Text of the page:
Demonstrate knowledge of the BACP framework for Good Practice in Counselling and Psychotherapy.
The Ethical Framework is designed to regulate the work of the counselling practitioner in order to safeguard the needs of the client and to ensure that they are being treated with respect and dignity.
The welfare of the client forms the foundation of he code of practice – the client is protected through the principles outlined within it.
The fundamental values of counselling and psychotherapy are as follows;
Respecting the client and their dignity
Ensuring client’s safety
Maintaining a professional relationship between counsellor and client •
Practitioner should keep up-to-date on counselling practice and be committed to continued learning •
Working with client to alleviate suffering
Encouraging and empowering the client by working on their sense of ‘self’ •
Increasing the client’s personal effectiveness
Working to enhance the client’s personal relationships •
Embracing diversity and celebrating differences in experience and culture •
Commitment to providing fair and adequate counselling and psychotherapy services
These values are designed to provide the best possible service to the client, so that they feel comfortable and safe and able to express themselves. The code of practice ensures that as much as possible, each client will be treated equally as all practitioners will be working to a unified standard of practice that is supported by the BACP.
The ethical principles of counselling and psychotherapy focus on the personal and moral qualities held by the counselling practitioner, which will influence their conduct and practice and how this will have an effect on the delivery and quality of the counselling service. The ethical framework outline that the counsellor should be;
Trustworthy – working in accordance with client confidentiality and to ensure promises and agreements are kept •
Autonomous – developing self confidence within the client to be self aware and self-governing •
Acting with beneficence – acting with the client’s well being and best interests in mind •
Acting without maleficence – avoiding behaviour that would be detrimental to a client’s progress, or any exploitative behaviour •
Being just – being fair and impartial and keeping legal and ethical obligations maintained •
Having self-respect – recognising when our own situation may have a negative effect on the client and acting on this and resolving it, whilst making sure that any personal development is positive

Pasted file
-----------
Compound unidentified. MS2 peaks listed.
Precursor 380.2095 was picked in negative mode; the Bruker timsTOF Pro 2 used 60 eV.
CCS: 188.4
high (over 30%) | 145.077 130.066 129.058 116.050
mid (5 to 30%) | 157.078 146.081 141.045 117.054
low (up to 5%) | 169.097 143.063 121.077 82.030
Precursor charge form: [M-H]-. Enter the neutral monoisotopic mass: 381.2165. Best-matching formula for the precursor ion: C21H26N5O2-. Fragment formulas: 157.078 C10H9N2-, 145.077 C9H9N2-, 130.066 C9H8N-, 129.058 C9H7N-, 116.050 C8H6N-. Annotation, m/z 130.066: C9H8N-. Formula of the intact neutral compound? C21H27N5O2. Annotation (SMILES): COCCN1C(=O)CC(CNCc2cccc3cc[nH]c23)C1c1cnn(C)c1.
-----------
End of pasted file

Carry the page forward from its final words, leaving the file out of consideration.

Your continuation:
The personal moral qualities expected of a counselling practitioner are that they should display;
Empathy – working with a client and considering and understanding from their perspective •
Sincerity – a sincere commitment to following up promises •
Integrity – maintaining honesty and morality throughout the counselling process •
Resilience – the capacity to work through a client’s issues without a personal detrimental effect •
Respect – showing esteem to the client and their understanding of their own situation and themselves •
Humility – to assess oneself realistically and recognise when constructive criticism is necessary •
Competence – making sure the counsellor has the ability to utilise the required skills and knowledge work effectively and sensitively •
Fairness – consistency and appropriateness to all clients •
Wisdom – the ability to make wise judgements
Courage – the ability to make the right decision whether or not this is effected by personal risk to oneself
Differentiate between a person who uses counselling skills and a qualified and trained counsellor.
There is a difference between a person who uses counselling skills and a qualified counsellor, in that although the techniques that are used may be similar, a qualified counsellor carries a level of responsibility to their client that someone who uses counselling skills does not.
A qualified counsellor is a person who has...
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